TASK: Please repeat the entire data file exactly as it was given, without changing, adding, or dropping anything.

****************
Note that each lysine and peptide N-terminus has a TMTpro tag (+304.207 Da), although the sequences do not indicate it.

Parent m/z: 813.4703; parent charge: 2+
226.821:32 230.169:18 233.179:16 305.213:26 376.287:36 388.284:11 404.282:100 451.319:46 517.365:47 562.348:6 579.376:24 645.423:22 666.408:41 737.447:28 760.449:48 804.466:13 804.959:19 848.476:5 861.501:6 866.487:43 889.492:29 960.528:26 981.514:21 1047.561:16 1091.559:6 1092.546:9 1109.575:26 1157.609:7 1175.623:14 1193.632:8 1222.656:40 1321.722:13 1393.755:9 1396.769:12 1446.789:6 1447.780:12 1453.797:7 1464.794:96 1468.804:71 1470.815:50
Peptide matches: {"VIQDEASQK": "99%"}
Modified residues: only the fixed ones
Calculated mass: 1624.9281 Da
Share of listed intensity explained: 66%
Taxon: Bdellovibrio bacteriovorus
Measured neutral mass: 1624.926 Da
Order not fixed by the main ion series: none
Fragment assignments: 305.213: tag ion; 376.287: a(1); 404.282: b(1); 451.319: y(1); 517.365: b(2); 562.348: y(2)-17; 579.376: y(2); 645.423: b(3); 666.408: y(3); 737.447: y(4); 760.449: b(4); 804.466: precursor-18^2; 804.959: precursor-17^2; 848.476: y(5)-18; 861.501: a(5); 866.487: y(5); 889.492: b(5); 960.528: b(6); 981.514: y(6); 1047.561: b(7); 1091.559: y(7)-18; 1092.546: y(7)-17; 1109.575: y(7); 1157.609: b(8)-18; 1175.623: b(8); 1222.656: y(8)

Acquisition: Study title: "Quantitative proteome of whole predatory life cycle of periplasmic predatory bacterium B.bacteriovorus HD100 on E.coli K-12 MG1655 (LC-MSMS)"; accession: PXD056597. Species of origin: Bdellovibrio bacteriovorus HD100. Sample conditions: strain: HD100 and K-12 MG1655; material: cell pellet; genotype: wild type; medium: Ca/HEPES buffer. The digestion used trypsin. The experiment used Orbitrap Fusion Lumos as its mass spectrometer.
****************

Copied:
Note that each lysine and peptide N-terminus has a TMTpro tag (+304.207 Da), although the sequences do not indicate it.

Parent m/z: 813.4703; parent charge: 2+
226.821:32 230.169:18 233.179:16 305.213:26 376.287:36 388.284:11 404.282:100 451.319:46 517.365:47 562.348:6 579.376:24 645.423:22 666.408:41 737.447:28 760.449:48 804.466:13 804.959:19 848.476:5 861.501:6 866.487:43 889.492:29 960.528:26 981.514:21 1047.561:16 1091.559:6 1092.546:9 1109.575:26 1157.609:7 1175.623:14 1193.632:8 1222.656:40 1321.722:13 1393.755:9 1396.769:12 1446.789:6 1447.780:12 1453.797:7 1464.794:96 1468.804:71 1470.815:50
Peptide matches: {"VIQDEASQK": "99%"}
Modified residues: only the fixed ones
Calculated mass: 1624.9281 Da
Share of listed intensity explained: 66%
Taxon: Bdellovibrio bacteriovorus
Measured neutral mass: 1624.926 Da
Order not fixed by the main ion series: none
Fragment assignments: 305.213: tag ion; 376.287: a(1); 404.282: b(1); 451.319: y(1); 517.365: b(2); 562.348: y(2)-17; 579.376: y(2); 645.423: b(3); 666.408: y(3); 737.447: y(4); 760.449: b(4); 804.466: precursor-18^2; 804.959: precursor-17^2; 848.476: y(5)-18; 861.501: a(5); 866.487: y(5); 889.492: b(5); 960.528: b(6); 981.514: y(6); 1047.561: b(7); 1091.559: y(7)-18; 1092.546: y(7)-17; 1109.575: y(7); 1157.609: b(8)-18; 1175.623: b(8); 1222.656: y(8)

Acquisition: Study title: "Quantitative proteome of whole predatory life cycle of periplasmic predatory bacterium B.bacteriovorus HD100 on E.coli K-12 MG1655 (LC-MSMS)"; accession: PXD056597. Species of origin: Bdellovibrio bacteriovorus HD100. Sample conditions: strain: HD100 and K-12 MG1655; material: cell pellet; genotype: wild type; medium: Ca/HEPES buffer. The digestion used trypsin. The experiment used Orbitrap Fusion Lumos as its mass spectrometer.